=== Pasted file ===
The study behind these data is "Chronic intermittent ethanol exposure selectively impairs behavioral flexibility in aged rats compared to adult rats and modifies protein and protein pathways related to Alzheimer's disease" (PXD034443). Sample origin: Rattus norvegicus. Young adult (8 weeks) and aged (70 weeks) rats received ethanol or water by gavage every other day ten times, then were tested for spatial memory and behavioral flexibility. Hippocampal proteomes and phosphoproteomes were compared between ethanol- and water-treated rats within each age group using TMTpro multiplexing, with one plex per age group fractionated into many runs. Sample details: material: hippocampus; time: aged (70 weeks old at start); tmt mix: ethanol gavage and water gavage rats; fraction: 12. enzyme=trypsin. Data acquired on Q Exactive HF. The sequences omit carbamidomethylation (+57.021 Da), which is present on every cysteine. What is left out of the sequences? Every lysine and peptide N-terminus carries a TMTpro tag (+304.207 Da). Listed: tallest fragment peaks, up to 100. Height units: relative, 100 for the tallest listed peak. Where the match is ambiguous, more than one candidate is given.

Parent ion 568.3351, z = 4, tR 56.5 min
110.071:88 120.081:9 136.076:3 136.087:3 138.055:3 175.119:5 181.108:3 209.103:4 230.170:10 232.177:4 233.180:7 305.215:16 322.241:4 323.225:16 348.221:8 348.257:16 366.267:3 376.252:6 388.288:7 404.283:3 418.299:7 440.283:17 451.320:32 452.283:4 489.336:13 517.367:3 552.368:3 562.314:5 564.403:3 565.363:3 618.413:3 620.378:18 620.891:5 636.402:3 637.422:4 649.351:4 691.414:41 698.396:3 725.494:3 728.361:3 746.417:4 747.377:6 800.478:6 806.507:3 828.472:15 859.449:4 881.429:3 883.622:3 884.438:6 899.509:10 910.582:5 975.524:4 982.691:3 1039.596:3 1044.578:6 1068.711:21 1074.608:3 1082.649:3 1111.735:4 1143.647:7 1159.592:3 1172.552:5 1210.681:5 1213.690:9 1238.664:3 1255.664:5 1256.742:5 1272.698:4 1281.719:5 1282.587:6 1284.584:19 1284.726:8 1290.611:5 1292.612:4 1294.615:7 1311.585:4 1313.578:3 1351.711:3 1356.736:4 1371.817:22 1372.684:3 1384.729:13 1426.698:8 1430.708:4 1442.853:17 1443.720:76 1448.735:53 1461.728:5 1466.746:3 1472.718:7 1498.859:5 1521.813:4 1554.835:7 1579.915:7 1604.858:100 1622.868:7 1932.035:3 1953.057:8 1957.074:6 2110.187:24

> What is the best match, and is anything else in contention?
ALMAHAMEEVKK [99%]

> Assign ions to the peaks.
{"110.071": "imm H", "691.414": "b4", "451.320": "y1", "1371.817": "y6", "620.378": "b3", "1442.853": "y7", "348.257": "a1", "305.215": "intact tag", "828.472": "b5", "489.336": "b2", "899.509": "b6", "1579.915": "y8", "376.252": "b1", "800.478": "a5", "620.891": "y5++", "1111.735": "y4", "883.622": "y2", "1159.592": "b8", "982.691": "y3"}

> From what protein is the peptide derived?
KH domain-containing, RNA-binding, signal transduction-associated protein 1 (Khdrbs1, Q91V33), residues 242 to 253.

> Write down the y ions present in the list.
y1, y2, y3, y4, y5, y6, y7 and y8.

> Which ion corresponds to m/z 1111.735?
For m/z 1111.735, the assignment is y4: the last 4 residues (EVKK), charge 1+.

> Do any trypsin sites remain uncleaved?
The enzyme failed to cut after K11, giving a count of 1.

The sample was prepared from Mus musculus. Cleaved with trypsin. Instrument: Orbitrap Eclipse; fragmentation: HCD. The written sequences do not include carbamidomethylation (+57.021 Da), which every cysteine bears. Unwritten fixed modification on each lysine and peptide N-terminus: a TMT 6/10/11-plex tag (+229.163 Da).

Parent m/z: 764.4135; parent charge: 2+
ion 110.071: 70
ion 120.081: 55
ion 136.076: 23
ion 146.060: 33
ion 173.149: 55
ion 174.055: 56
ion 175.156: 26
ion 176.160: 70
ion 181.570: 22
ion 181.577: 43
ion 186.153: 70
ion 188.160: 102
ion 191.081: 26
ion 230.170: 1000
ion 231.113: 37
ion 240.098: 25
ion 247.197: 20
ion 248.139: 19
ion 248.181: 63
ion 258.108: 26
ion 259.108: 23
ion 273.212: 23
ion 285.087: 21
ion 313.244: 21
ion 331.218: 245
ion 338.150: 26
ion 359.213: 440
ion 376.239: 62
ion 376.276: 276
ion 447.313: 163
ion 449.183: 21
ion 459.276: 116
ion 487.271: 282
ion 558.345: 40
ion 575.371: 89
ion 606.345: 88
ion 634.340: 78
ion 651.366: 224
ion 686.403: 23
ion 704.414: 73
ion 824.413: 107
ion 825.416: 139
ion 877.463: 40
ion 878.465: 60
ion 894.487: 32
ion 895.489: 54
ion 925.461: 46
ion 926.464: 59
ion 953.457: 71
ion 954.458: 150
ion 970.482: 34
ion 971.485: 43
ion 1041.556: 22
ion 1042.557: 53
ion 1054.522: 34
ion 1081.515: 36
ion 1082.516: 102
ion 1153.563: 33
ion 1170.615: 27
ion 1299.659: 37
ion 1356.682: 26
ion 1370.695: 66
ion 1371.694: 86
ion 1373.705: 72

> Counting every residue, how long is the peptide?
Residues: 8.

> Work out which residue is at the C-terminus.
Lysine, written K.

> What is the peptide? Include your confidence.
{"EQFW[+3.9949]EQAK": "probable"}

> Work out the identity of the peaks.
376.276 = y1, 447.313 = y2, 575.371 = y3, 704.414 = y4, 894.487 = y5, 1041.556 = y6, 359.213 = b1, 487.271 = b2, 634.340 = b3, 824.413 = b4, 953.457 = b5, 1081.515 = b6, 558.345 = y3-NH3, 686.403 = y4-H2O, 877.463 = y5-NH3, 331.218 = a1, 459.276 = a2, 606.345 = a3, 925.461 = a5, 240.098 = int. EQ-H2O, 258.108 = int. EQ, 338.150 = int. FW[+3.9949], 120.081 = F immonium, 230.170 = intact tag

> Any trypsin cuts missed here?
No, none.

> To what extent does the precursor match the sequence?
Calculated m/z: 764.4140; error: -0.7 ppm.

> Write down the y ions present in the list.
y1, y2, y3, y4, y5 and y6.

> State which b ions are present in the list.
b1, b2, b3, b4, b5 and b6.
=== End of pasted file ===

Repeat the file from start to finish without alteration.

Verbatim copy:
The study behind these data is "Chronic intermittent ethanol exposure selectively impairs behavioral flexibility in aged rats compared to adult rats and modifies protein and protein pathways related to Alzheimer's disease" (PXD034443). Sample origin: Rattus norvegicus. Young adult (8 weeks) and aged (70 weeks) rats received ethanol or water by gavage every other day ten times, then were tested for spatial memory and behavioral flexibility. Hippocampal proteomes and phosphoproteomes were compared between ethanol- and water-treated rats within each age group using TMTpro multiplexing, with one plex per age group fractionated into many runs. Sample details: material: hippocampus; time: aged (70 weeks old at start); tmt mix: ethanol gavage and water gavage rats; fraction: 12. enzyme=trypsin. Data acquired on Q Exactive HF. The sequences omit carbamidomethylation (+57.021 Da), which is present on every cysteine. What is left out of the sequences? Every lysine and peptide N-terminus carries a TMTpro tag (+304.207 Da). Listed: tallest fragment peaks, up to 100. Height units: relative, 100 for the tallest listed peak. Where the match is ambiguous, more than one candidate is given.

Parent ion 568.3351, z = 4, tR 56.5 min
110.071:88 120.081:9 136.076:3 136.087:3 138.055:3 175.119:5 181.108:3 209.103:4 230.170:10 232.177:4 233.180:7 305.215:16 322.241:4 323.225:16 348.221:8 348.257:16 366.267:3 376.252:6 388.288:7 404.283:3 418.299:7 440.283:17 451.320:32 452.283:4 489.336:13 517.367:3 552.368:3 562.314:5 564.403:3 565.363:3 618.413:3 620.378:18 620.891:5 636.402:3 637.422:4 649.351:4 691.414:41 698.396:3 725.494:3 728.361:3 746.417:4 747.377:6 800.478:6 806.507:3 828.472:15 859.449:4 881.429:3 883.622:3 884.438:6 899.509:10 910.582:5 975.524:4 982.691:3 1039.596:3 1044.578:6 1068.711:21 1074.608:3 1082.649:3 1111.735:4 1143.647:7 1159.592:3 1172.552:5 1210.681:5 1213.690:9 1238.664:3 1255.664:5 1256.742:5 1272.698:4 1281.719:5 1282.587:6 1284.584:19 1284.726:8 1290.611:5 1292.612:4 1294.615:7 1311.585:4 1313.578:3 1351.711:3 1356.736:4 1371.817:22 1372.684:3 1384.729:13 1426.698:8 1430.708:4 1442.853:17 1443.720:76 1448.735:53 1461.728:5 1466.746:3 1472.718:7 1498.859:5 1521.813:4 1554.835:7 1579.915:7 1604.858:100 1622.868:7 1932.035:3 1953.057:8 1957.074:6 2110.187:24

> What is the best match, and is anything else in contention?
ALMAHAMEEVKK [99%]

> Assign ions to the peaks.
{"110.071": "imm H", "691.414": "b4", "451.320": "y1", "1371.817": "y6", "620.378": "b3", "1442.853": "y7", "348.257": "a1", "305.215": "intact tag", "828.472": "b5", "489.336": "b2", "899.509": "b6", "1579.915": "y8", "376.252": "b1", "800.478": "a5", "620.891": "y5++", "1111.735": "y4", "883.622": "y2", "1159.592": "b8", "982.691": "y3"}

> From what protein is the peptide derived?
KH domain-containing, RNA-binding, signal transduction-associated protein 1 (Khdrbs1, Q91V33), residues 242 to 253.

> Write down the y ions present in the list.
y1, y2, y3, y4, y5, y6, y7 and y8.

> Which ion corresponds to m/z 1111.735?
For m/z 1111.735, the assignment is y4: the last 4 residues (EVKK), charge 1+.

> Do any trypsin sites remain uncleaved?
The enzyme failed to cut after K11, giving a count of 1.

The sample was prepared from Mus musculus. Cleaved with trypsin. Instrument: Orbitrap Eclipse; fragmentation: HCD. The written sequences do not include carbamidomethylation (+57.021 Da), which every cysteine bears. Unwritten fixed modification on each lysine and peptide N-terminus: a TMT 6/10/11-plex tag (+229.163 Da).

Parent m/z: 764.4135; parent charge: 2+
ion 110.071: 70
ion 120.081: 55
ion 136.076: 23
ion 146.060: 33
ion 173.149: 55
ion 174.055: 56
ion 175.156: 26
ion 176.160: 70
ion 181.570: 22
ion 181.577: 43
ion 186.153: 70
ion 188.160: 102
ion 191.081: 26
ion 230.170: 1000
ion 231.113: 37
ion 240.098: 25
ion 247.197: 20
ion 248.139: 19
ion 248.181: 63
ion 258.108: 26
ion 259.108: 23
ion 273.212: 23
ion 285.087: 21
ion 313.244: 21
ion 331.218: 245
ion 338.150: 26
ion 359.213: 440
ion 376.239: 62
ion 376.276: 276
ion 447.313: 163
ion 449.183: 21
ion 459.276: 116
ion 487.271: 282
ion 558.345: 40
ion 575.371: 89
ion 606.345: 88
ion 634.340: 78
ion 651.366: 224
ion 686.403: 23
ion 704.414: 73
ion 824.413: 107
ion 825.416: 139
ion 877.463: 40
ion 878.465: 60
ion 894.487: 32
ion 895.489: 54
ion 925.461: 46
ion 926.464: 59
ion 953.457: 71
ion 954.458: 150
ion 970.482: 34
ion 971.485: 43
ion 1041.556: 22
ion 1042.557: 53
ion 1054.522: 34
ion 1081.515: 36
ion 1082.516: 102
ion 1153.563: 33
ion 1170.615: 27
ion 1299.659: 37
ion 1356.682: 26
ion 1370.695: 66
ion 1371.694: 86
ion 1373.705: 72

> Counting every residue, how long is the peptide?
Residues: 8.

> Work out which residue is at the C-terminus.
Lysine, written K.

> What is the peptide? Include your confidence.
{"EQFW[+3.9949]EQAK": "probable"}

> Work out the identity of the peaks.
376.276 = y1, 447.313 = y2, 575.371 = y3, 704.414 = y4, 894.487 = y5, 1041.556 = y6, 359.213 = b1, 487.271 = b2, 634.340 = b3, 824.413 = b4, 953.457 = b5, 1081.515 = b6, 558.345 = y3-NH3, 686.403 = y4-H2O, 877.463 = y5-NH3, 331.218 = a1, 459.276 = a2, 606.345 = a3, 925.461 = a5, 240.098 = int. EQ-H2O, 258.108 = int. EQ, 338.150 = int. FW[+3.9949], 120.081 = F immonium, 230.170 = intact tag

> Any trypsin cuts missed here?
No, none.

> To what extent does the precursor match the sequence?
Calculated m/z: 764.4140; error: -0.7 ppm.

> Write down the y ions present in the list.
y1, y2, y3, y4, y5 and y6.

> State which b ions are present in the list.
b1, b2, b3, b4, b5 and b6.